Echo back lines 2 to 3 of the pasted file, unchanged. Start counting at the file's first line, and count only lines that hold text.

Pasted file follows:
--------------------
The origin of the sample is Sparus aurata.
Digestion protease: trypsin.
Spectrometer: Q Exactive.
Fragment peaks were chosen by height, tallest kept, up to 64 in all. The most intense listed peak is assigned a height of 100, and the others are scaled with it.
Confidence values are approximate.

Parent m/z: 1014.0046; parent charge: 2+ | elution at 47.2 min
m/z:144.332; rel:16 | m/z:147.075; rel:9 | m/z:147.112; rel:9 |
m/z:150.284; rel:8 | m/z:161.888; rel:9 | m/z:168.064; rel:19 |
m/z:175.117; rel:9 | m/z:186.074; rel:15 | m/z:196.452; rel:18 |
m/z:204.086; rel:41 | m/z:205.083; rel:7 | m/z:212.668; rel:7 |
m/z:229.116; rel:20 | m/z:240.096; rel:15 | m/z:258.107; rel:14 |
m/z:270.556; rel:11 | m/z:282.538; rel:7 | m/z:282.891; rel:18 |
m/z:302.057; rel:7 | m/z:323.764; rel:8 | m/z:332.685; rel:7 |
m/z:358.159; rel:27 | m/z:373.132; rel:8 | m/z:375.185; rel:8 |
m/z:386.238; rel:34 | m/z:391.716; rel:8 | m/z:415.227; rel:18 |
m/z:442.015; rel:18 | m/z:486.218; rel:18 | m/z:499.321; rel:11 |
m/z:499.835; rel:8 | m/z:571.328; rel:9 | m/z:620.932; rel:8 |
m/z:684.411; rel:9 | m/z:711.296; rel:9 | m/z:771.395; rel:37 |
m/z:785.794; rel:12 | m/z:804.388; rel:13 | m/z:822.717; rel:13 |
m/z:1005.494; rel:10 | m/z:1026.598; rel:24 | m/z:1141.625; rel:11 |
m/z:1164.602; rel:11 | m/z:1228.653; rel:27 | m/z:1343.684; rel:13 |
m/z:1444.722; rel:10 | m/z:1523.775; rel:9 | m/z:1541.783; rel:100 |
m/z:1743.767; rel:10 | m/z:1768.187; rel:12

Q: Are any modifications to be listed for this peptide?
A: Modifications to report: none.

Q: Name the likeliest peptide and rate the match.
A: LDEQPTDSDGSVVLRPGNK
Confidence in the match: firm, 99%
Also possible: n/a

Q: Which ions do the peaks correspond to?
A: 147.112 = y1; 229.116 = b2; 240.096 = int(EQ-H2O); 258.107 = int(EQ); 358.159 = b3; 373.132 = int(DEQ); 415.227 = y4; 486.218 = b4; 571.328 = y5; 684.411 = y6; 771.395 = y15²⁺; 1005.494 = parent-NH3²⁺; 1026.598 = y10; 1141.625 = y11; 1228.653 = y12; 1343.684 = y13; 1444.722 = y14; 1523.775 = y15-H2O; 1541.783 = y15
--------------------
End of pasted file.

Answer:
Digestion protease: trypsin.
Spectrometer: Q Exactive.